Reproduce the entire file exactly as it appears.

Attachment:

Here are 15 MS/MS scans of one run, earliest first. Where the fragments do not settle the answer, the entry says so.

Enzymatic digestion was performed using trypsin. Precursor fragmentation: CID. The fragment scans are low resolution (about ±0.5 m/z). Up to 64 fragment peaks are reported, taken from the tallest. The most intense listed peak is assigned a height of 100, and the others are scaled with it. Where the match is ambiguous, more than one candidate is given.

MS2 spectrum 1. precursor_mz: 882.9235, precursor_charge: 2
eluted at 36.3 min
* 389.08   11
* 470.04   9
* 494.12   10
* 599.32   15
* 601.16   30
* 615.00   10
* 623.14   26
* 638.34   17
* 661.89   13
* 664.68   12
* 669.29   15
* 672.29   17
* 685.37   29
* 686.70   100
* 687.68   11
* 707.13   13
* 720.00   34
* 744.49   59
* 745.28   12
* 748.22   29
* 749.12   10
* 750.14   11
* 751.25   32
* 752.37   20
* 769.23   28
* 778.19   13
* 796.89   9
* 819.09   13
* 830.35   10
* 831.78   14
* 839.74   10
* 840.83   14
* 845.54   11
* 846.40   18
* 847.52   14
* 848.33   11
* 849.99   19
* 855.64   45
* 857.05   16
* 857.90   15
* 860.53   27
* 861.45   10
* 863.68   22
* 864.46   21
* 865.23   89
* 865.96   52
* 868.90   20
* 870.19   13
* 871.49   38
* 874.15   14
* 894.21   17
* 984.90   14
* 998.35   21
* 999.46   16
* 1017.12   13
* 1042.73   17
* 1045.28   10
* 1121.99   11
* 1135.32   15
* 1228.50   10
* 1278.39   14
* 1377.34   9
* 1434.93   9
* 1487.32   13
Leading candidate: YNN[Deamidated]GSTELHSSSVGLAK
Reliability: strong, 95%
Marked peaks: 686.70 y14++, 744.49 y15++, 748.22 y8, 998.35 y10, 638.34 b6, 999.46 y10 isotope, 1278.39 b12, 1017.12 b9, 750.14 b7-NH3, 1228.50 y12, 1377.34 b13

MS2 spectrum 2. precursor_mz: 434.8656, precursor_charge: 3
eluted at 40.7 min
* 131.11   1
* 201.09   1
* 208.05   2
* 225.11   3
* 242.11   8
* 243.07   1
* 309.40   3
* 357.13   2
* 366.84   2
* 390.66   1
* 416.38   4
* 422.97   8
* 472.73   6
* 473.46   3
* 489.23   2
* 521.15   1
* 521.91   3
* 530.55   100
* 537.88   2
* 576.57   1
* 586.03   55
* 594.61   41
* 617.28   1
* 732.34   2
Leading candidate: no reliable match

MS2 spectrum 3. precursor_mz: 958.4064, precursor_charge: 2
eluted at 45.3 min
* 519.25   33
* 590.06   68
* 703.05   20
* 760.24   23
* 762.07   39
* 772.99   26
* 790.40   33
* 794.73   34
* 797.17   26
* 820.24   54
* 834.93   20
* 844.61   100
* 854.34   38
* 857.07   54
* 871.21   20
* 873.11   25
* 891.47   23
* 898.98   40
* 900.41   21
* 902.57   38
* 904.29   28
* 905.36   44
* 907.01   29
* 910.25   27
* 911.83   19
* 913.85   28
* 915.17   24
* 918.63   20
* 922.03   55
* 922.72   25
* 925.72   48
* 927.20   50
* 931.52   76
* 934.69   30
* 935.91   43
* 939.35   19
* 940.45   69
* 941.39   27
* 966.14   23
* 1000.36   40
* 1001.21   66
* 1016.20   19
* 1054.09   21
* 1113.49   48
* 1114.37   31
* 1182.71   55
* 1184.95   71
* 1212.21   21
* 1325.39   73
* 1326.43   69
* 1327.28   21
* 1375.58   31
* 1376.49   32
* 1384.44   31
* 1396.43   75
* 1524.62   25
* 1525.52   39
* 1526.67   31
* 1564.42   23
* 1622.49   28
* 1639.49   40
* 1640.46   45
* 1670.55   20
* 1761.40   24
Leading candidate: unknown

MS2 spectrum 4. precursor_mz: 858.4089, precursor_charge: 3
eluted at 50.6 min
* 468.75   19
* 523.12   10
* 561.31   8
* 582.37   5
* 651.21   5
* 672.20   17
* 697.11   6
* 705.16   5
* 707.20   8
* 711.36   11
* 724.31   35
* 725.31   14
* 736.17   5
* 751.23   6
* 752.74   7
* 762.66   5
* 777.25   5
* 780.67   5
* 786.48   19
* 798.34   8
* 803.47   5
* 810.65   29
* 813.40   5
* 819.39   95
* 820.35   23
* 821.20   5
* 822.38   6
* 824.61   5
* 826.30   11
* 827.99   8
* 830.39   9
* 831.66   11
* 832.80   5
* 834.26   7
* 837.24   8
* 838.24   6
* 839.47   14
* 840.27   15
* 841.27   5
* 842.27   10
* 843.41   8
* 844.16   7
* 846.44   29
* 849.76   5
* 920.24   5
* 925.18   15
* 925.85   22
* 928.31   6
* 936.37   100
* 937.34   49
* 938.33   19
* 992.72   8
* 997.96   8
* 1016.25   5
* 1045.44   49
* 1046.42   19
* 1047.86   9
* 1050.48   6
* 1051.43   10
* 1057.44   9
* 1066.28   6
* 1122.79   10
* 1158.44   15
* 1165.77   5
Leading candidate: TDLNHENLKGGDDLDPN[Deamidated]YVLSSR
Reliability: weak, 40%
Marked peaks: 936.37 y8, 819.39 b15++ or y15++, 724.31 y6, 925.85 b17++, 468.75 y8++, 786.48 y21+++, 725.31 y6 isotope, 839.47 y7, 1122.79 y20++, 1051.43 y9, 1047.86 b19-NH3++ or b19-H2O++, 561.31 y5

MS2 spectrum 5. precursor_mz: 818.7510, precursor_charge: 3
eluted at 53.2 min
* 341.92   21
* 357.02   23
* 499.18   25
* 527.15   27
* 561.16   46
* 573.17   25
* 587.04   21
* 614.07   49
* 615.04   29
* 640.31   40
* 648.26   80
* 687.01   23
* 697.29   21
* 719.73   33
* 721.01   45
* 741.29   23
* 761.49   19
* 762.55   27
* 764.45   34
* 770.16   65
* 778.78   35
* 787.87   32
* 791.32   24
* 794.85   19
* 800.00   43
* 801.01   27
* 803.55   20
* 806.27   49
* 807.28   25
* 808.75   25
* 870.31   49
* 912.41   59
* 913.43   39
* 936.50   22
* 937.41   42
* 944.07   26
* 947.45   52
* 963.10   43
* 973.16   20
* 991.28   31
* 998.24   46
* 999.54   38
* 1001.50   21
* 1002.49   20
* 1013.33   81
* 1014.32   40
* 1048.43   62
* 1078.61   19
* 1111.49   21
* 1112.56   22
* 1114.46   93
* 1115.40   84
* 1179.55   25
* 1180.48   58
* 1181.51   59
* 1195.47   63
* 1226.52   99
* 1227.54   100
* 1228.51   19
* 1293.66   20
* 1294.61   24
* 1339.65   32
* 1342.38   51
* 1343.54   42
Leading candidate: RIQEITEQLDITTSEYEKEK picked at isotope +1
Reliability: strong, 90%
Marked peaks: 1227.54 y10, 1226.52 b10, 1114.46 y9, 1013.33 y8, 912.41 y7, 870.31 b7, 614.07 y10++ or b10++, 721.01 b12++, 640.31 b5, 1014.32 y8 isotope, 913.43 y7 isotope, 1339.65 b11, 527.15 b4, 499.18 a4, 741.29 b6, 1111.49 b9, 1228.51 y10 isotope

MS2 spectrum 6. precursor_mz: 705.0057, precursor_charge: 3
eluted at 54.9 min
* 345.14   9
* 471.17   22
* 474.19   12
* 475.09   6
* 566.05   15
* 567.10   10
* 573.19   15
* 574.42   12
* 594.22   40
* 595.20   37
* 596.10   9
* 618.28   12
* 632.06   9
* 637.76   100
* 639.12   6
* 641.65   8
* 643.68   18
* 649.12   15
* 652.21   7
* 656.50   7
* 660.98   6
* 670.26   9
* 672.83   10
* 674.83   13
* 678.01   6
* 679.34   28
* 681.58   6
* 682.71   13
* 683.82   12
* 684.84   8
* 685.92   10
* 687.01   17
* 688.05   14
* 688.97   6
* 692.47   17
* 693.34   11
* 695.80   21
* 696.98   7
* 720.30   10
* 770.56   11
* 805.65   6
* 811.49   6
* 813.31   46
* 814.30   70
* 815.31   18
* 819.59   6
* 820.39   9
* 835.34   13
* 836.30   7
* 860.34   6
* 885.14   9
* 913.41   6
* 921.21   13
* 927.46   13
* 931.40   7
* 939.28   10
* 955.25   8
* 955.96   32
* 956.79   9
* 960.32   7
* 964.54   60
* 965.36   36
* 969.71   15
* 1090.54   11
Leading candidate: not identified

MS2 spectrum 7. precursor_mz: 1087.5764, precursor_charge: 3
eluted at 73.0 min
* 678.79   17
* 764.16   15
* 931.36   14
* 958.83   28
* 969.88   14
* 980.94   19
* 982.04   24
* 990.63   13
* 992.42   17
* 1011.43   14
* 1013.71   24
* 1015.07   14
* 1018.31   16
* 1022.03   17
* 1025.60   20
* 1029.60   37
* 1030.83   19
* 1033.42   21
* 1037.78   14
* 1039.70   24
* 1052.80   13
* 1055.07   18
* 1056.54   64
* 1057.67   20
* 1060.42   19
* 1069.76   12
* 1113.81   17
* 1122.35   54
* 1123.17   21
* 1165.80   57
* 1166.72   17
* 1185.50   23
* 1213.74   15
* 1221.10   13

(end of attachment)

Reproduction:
Here are 15 MS/MS scans of one run, earliest first. Where the fragments do not settle the answer, the entry says so.

Enzymatic digestion was performed using trypsin. Precursor fragmentation: CID. The fragment scans are low resolution (about ±0.5 m/z). Up to 64 fragment peaks are reported, taken from the tallest. The most intense listed peak is assigned a height of 100, and the others are scaled with it. Where the match is ambiguous, more than one candidate is given.

MS2 spectrum 1. precursor_mz: 882.9235, precursor_charge: 2
eluted at 36.3 min
* 389.08   11
* 470.04   9
* 494.12   10
* 599.32   15
* 601.16   30
* 615.00   10
* 623.14   26
* 638.34   17
* 661.89   13
* 664.68   12
* 669.29   15
* 672.29   17
* 685.37   29
* 686.70   100
* 687.68   11
* 707.13   13
* 720.00   34
* 744.49   59
* 745.28   12
* 748.22   29
* 749.12   10
* 750.14   11
* 751.25   32
* 752.37   20
* 769.23   28
* 778.19   13
* 796.89   9
* 819.09   13
* 830.35   10
* 831.78   14
* 839.74   10
* 840.83   14
* 845.54   11
* 846.40   18
* 847.52   14
* 848.33   11
* 849.99   19
* 855.64   45
* 857.05   16
* 857.90   15
* 860.53   27
* 861.45   10
* 863.68   22
* 864.46   21
* 865.23   89
* 865.96   52
* 868.90   20
* 870.19   13
* 871.49   38
* 874.15   14
* 894.21   17
* 984.90   14
* 998.35   21
* 999.46   16
* 1017.12   13
* 1042.73   17
* 1045.28   10
* 1121.99   11
* 1135.32   15
* 1228.50   10
* 1278.39   14
* 1377.34   9
* 1434.93   9
* 1487.32   13
Leading candidate: YNN[Deamidated]GSTELHSSSVGLAK
Reliability: strong, 95%
Marked peaks: 686.70 y14++, 744.49 y15++, 748.22 y8, 998.35 y10, 638.34 b6, 999.46 y10 isotope, 1278.39 b12, 1017.12 b9, 750.14 b7-NH3, 1228.50 y12, 1377.34 b13

MS2 spectrum 2. precursor_mz: 434.8656, precursor_charge: 3
eluted at 40.7 min
* 131.11   1
* 201.09   1
* 208.05   2
* 225.11   3
* 242.11   8
* 243.07   1
* 309.40   3
* 357.13   2
* 366.84   2
* 390.66   1
* 416.38   4
* 422.97   8
* 472.73   6
* 473.46   3
* 489.23   2
* 521.15   1
* 521.91   3
* 530.55   100
* 537.88   2
* 576.57   1
* 586.03   55
* 594.61   41
* 617.28   1
* 732.34   2
Leading candidate: no reliable match

MS2 spectrum 3. precursor_mz: 958.4064, precursor_charge: 2
eluted at 45.3 min
* 519.25   33
* 590.06   68
* 703.05   20
* 760.24   23
* 762.07   39
* 772.99   26
* 790.40   33
* 794.73   34
* 797.17   26
* 820.24   54
* 834.93   20
* 844.61   100
* 854.34   38
* 857.07   54
* 871.21   20
* 873.11   25
* 891.47   23
* 898.98   40
* 900.41   21
* 902.57   38
* 904.29   28
* 905.36   44
* 907.01   29
* 910.25   27
* 911.83   19
* 913.85   28
* 915.17   24
* 918.63   20
* 922.03   55
* 922.72   25
* 925.72   48
* 927.20   50
* 931.52   76
* 934.69   30
* 935.91   43
* 939.35   19
* 940.45   69
* 941.39   27
* 966.14   23
* 1000.36   40
* 1001.21   66
* 1016.20   19
* 1054.09   21
* 1113.49   48
* 1114.37   31
* 1182.71   55
* 1184.95   71
* 1212.21   21
* 1325.39   73
* 1326.43   69
* 1327.28   21
* 1375.58   31
* 1376.49   32
* 1384.44   31
* 1396.43   75
* 1524.62   25
* 1525.52   39
* 1526.67   31
* 1564.42   23
* 1622.49   28
* 1639.49   40
* 1640.46   45
* 1670.55   20
* 1761.40   24
Leading candidate: unknown

MS2 spectrum 4. precursor_mz: 858.4089, precursor_charge: 3
eluted at 50.6 min
* 468.75   19
* 523.12   10
* 561.31   8
* 582.37   5
* 651.21   5
* 672.20   17
* 697.11   6
* 705.16   5
* 707.20   8
* 711.36   11
* 724.31   35
* 725.31   14
* 736.17   5
* 751.23   6
* 752.74   7
* 762.66   5
* 777.25   5
* 780.67   5
* 786.48   19
* 798.34   8
* 803.47   5
* 810.65   29
* 813.40   5
* 819.39   95
* 820.35   23
* 821.20   5
* 822.38   6
* 824.61   5
* 826.30   11
* 827.99   8
* 830.39   9
* 831.66   11
* 832.80   5
* 834.26   7
* 837.24   8
* 838.24   6
* 839.47   14
* 840.27   15
* 841.27   5
* 842.27   10
* 843.41   8
* 844.16   7
* 846.44   29
* 849.76   5
* 920.24   5
* 925.18   15
* 925.85   22
* 928.31   6
* 936.37   100
* 937.34   49
* 938.33   19
* 992.72   8
* 997.96   8
* 1016.25   5
* 1045.44   49
* 1046.42   19
* 1047.86   9
* 1050.48   6
* 1051.43   10
* 1057.44   9
* 1066.28   6
* 1122.79   10
* 1158.44   15
* 1165.77   5
Leading candidate: TDLNHENLKGGDDLDPN[Deamidated]YVLSSR
Reliability: weak, 40%
Marked peaks: 936.37 y8, 819.39 b15++ or y15++, 724.31 y6, 925.85 b17++, 468.75 y8++, 786.48 y21+++, 725.31 y6 isotope, 839.47 y7, 1122.79 y20++, 1051.43 y9, 1047.86 b19-NH3++ or b19-H2O++, 561.31 y5

MS2 spectrum 5. precursor_mz: 818.7510, precursor_charge: 3
eluted at 53.2 min
* 341.92   21
* 357.02   23
* 499.18   25
* 527.15   27
* 561.16   46
* 573.17   25
* 587.04   21
* 614.07   49
* 615.04   29
* 640.31   40
* 648.26   80
* 687.01   23
* 697.29   21
* 719.73   33
* 721.01   45
* 741.29   23
* 761.49   19
* 762.55   27
* 764.45   34
* 770.16   65
* 778.78   35
* 787.87   32
* 791.32   24
* 794.85   19
* 800.00   43
* 801.01   27
* 803.55   20
* 806.27   49
* 807.28   25
* 808.75   25
* 870.31   49
* 912.41   59
* 913.43   39
* 936.50   22
* 937.41   42
* 944.07   26
* 947.45   52
* 963.10   43
* 973.16   20
* 991.28   31
* 998.24   46
* 999.54   38
* 1001.50   21
* 1002.49   20
* 1013.33   81
* 1014.32   40
* 1048.43   62
* 1078.61   19
* 1111.49   21
* 1112.56   22
* 1114.46   93
* 1115.40   84
* 1179.55   25
* 1180.48   58
* 1181.51   59
* 1195.47   63
* 1226.52   99
* 1227.54   100
* 1228.51   19
* 1293.66   20
* 1294.61   24
* 1339.65   32
* 1342.38   51
* 1343.54   42
Leading candidate: RIQEITEQLDITTSEYEKEK picked at isotope +1
Reliability: strong, 90%
Marked peaks: 1227.54 y10, 1226.52 b10, 1114.46 y9, 1013.33 y8, 912.41 y7, 870.31 b7, 614.07 y10++ or b10++, 721.01 b12++, 640.31 b5, 1014.32 y8 isotope, 913.43 y7 isotope, 1339.65 b11, 527.15 b4, 499.18 a4, 741.29 b6, 1111.49 b9, 1228.51 y10 isotope

MS2 spectrum 6. precursor_mz: 705.0057, precursor_charge: 3
eluted at 54.9 min
* 345.14   9
* 471.17   22
* 474.19   12
* 475.09   6
* 566.05   15
* 567.10   10
* 573.19   15
* 574.42   12
* 594.22   40
* 595.20   37
* 596.10   9
* 618.28   12
* 632.06   9
* 637.76   100
* 639.12   6
* 641.65   8
* 643.68   18
* 649.12   15
* 652.21   7
* 656.50   7
* 660.98   6
* 670.26   9
* 672.83   10
* 674.83   13
* 678.01   6
* 679.34   28
* 681.58   6
* 682.71   13
* 683.82   12
* 684.84   8
* 685.92   10
* 687.01   17
* 688.05   14
* 688.97   6
* 692.47   17
* 693.34   11
* 695.80   21
* 696.98   7
* 720.30   10
* 770.56   11
* 805.65   6
* 811.49   6
* 813.31   46
* 814.30   70
* 815.31   18
* 819.59   6
* 820.39   9
* 835.34   13
* 836.30   7
* 860.34   6
* 885.14   9
* 913.41   6
* 921.21   13
* 927.46   13
* 931.40   7
* 939.28   10
* 955.25   8
* 955.96   32
* 956.79   9
* 960.32   7
* 964.54   60
* 965.36   36
* 969.71   15
* 1090.54   11
Leading candidate: not identified

MS2 spectrum 7. precursor_mz: 1087.5764, precursor_charge: 3
eluted at 73.0 min
* 678.79   17
* 764.16   15
* 931.36   14
* 958.83   28
* 969.88   14
* 980.94   19
* 982.04   24
* 990.63   13
* 992.42   17
* 1011.43   14
* 1013.71   24
* 1015.07   14
* 1018.31   16
* 1022.03   17
* 1025.60   20
* 1029.60   37
* 1030.83   19
* 1033.42   21
* 1037.78   14
* 1039.70   24
* 1052.80   13
* 1055.07   18
* 1056.54   64
* 1057.67   20
* 1060.42   19
* 1069.76   12
* 1113.81   17
* 1122.35   54
* 1123.17   21
* 1165.80   57
* 1166.72   17
* 1185.50   23
* 1213.74   15
* 1221.10   13